Friday, October 26, 2012

De novo deleterious variants identified via sequencing

Genome sequencing is poised to become a routine clinical tool.
Forbes: In two papers in major scientific journals, researchers today suggested pushing DNA sequencing into more routine use in the clinic, and not just as a research tool.

Dutch researchers are proposing that DNA sequencing replace older forms of genetic tests for diagnosing the cause of severe intellectual disability, the second time in a day that researchers have pushed the emerging technology as a first-choice diagnostic test for severe illness. Those results were published this evening in the New England Journal of Medicine.

“This is the new test for intellectual disability. There is no doubt about it,” says Han Brunner of the Radboud University Nijmegen Medical Center, one of the Dutch study’s authors. “This is a paradigm shift to genome-first medicine for patients who have complex problems that will not be easy to diagnose by conventional strategies.”

Earlier today, a study in Science Translational Medicine proposed that DNA sequencing could become a standard first-choice test for infants in neonatal intensive care units, because a combination of new software and hardware could allow doctors to get results in just 50 hours, answering questions about what is making a baby sick far faster when time is of the essence.
The Dutch researchers found de novo mutations which led to severe cognitive impairment. It is almost certain that there are many more mutations which lead to smaller impairment. This is evidence that mutational load is at least a partial factor in population variation in cognitive ability. See earlier post: Deleterious variants.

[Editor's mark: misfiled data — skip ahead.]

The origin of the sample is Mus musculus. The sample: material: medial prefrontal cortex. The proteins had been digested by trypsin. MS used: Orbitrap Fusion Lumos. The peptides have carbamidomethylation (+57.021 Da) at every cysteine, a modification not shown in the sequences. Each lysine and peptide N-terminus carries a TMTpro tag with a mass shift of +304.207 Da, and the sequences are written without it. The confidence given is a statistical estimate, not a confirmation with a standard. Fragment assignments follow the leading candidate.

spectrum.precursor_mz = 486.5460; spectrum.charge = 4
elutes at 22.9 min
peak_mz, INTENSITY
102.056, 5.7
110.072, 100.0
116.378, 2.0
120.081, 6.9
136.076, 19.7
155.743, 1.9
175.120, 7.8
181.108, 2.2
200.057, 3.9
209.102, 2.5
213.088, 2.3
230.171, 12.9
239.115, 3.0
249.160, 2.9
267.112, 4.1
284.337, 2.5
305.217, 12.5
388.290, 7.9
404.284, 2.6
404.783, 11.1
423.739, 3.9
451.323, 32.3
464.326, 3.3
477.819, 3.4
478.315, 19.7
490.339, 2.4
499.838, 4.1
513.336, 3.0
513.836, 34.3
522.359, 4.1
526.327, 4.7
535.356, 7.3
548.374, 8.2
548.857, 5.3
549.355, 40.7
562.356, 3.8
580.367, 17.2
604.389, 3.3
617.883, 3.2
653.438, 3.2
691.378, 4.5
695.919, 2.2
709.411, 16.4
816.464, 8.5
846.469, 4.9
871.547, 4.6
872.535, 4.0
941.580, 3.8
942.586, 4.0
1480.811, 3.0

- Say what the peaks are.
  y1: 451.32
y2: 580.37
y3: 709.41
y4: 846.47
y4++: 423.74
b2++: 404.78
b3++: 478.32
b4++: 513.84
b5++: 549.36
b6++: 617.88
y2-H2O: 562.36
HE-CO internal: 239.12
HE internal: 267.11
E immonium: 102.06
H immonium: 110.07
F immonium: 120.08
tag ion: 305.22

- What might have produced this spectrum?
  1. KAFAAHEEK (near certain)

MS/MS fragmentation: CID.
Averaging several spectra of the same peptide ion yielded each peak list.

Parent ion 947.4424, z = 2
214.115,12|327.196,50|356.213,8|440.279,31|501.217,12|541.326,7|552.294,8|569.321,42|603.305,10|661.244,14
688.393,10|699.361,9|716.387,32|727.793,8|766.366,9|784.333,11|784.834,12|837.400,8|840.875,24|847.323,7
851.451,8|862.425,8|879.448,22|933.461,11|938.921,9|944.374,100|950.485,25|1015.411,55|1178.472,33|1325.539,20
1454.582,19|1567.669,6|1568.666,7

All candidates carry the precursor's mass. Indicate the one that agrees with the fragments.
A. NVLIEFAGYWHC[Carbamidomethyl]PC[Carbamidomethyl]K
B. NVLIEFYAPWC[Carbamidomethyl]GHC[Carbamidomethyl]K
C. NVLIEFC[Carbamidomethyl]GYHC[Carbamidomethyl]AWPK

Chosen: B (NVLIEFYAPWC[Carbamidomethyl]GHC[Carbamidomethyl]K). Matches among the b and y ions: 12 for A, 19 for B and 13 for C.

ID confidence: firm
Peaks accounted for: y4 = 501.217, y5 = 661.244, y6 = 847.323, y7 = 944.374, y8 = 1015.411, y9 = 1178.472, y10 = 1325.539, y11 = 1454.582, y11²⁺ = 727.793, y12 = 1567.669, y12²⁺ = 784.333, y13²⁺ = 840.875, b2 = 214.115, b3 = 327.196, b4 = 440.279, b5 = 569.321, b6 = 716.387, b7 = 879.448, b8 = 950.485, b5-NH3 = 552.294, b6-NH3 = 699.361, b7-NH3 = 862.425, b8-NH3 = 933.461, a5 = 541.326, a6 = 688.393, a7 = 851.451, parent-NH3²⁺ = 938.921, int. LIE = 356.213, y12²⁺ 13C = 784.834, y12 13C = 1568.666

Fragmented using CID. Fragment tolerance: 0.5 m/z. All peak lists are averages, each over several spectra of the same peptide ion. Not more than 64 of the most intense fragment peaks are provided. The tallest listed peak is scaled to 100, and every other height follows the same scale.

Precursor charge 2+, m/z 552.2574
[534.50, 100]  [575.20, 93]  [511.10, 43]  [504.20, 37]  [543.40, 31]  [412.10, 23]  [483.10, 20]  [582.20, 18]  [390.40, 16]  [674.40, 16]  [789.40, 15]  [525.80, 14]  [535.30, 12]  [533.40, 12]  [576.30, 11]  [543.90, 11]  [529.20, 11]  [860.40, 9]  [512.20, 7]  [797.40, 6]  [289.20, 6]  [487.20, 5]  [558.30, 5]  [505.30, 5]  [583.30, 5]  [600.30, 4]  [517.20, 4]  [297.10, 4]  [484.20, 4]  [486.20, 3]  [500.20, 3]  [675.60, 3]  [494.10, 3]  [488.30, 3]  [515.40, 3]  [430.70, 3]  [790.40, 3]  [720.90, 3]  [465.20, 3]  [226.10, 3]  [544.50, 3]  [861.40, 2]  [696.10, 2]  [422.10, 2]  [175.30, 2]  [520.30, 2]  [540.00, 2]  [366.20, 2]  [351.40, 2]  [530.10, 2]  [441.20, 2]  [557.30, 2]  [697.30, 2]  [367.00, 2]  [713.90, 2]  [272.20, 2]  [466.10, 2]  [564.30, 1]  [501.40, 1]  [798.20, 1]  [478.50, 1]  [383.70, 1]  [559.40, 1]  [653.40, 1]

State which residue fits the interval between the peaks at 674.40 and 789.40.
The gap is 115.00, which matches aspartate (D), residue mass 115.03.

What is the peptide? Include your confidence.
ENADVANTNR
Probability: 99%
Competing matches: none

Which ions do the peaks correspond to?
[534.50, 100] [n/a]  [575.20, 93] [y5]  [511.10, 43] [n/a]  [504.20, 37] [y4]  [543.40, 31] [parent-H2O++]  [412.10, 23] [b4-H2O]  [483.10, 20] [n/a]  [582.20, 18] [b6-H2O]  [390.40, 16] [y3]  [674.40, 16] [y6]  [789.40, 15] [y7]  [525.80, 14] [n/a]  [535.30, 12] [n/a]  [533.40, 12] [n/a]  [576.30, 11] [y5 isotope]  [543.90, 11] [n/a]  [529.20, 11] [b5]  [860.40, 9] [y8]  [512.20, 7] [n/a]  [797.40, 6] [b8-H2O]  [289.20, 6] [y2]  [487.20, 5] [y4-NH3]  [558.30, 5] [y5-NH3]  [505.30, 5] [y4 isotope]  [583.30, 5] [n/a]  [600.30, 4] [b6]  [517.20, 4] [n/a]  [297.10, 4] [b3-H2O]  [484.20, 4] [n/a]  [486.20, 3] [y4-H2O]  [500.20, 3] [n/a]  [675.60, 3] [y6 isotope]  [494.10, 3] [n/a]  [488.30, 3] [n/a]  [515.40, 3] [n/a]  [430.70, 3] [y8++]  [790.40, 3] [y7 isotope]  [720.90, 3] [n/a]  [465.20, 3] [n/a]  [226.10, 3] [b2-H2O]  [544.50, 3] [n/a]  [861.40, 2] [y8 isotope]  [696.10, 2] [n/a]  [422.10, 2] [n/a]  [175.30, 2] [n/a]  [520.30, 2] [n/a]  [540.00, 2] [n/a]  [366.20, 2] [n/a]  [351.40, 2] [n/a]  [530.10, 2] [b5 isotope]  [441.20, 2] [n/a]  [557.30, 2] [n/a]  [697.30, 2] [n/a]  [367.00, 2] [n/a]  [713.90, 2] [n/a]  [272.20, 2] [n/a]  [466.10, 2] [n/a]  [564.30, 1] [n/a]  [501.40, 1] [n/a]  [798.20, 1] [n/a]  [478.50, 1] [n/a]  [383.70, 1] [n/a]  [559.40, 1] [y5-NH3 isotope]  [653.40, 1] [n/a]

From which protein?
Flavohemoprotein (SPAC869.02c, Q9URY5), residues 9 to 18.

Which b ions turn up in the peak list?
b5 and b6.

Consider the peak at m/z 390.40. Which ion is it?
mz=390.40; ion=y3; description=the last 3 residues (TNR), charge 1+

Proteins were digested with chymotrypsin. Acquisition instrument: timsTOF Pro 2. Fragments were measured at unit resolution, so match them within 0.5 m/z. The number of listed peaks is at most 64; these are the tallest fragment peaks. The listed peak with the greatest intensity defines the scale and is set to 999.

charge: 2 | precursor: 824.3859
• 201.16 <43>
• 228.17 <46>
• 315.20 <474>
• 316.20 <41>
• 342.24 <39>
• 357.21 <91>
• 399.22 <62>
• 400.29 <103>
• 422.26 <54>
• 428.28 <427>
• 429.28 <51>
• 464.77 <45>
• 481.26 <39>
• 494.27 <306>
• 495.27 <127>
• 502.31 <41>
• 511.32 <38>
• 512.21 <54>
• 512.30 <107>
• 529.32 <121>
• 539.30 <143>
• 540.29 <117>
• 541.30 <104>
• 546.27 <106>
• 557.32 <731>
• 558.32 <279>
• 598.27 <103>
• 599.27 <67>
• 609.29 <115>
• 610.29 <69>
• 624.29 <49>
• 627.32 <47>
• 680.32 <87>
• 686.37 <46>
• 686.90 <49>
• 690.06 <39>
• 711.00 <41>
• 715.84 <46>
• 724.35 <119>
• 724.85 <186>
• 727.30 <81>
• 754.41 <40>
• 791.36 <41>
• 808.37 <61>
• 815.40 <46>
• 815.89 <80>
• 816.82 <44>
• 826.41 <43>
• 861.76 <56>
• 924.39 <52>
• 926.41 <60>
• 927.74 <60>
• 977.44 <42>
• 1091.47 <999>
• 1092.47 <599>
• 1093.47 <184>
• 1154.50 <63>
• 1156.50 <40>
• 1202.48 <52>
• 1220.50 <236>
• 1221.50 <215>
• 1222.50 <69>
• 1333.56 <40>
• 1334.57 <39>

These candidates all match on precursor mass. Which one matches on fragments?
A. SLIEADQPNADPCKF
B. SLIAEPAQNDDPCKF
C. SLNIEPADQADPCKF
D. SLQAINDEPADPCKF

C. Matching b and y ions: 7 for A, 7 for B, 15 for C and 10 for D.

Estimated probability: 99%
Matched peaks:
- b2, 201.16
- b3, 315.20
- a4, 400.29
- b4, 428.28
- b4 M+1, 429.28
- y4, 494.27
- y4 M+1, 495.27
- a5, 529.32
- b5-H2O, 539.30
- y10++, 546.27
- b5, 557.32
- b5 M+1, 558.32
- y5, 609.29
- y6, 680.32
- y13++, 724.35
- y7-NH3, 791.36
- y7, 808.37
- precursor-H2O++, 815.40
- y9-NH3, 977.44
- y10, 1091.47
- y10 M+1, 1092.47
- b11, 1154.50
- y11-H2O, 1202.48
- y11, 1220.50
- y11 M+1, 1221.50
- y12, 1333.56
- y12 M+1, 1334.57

NEJM: We evaluated patients with intellectual disability to exclude known causes of the disorder. We then sequenced the coding regions of more than 21,000 genes obtained from 100 patients with an IQ below 50 and their unaffected parents. A data-analysis procedure was developed to identify and classify de novo, autosomal recessive, and X-linked mutations. In addition, we used high-throughput resequencing to confirm new candidate genes in 765 persons with intellectual disability (a confirmation series). All mutations were evaluated by molecular geneticists and clinicians in the context of the patients' clinical presentation.

... We identified 79 de novo mutations in 53 of 100 patients. A total of 10 de novo mutations and 3 X-linked (maternally inherited) mutations that had been previously predicted to compromise the function of known intellectual-disability genes were found in 13 patients. Potentially causative de novo mutations in novel candidate genes were detected in 22 patients. Additional de novo mutations in 3 of these candidate genes were identified in patients with similar phenotypes in the confirmation series, providing support for mutations in these genes as the cause of intellectual disability.

... De novo mutations represent an important cause of intellectual disability; exome sequencing was used as an effective diagnostic strategy for their detection. (Funded by the European Union and others.)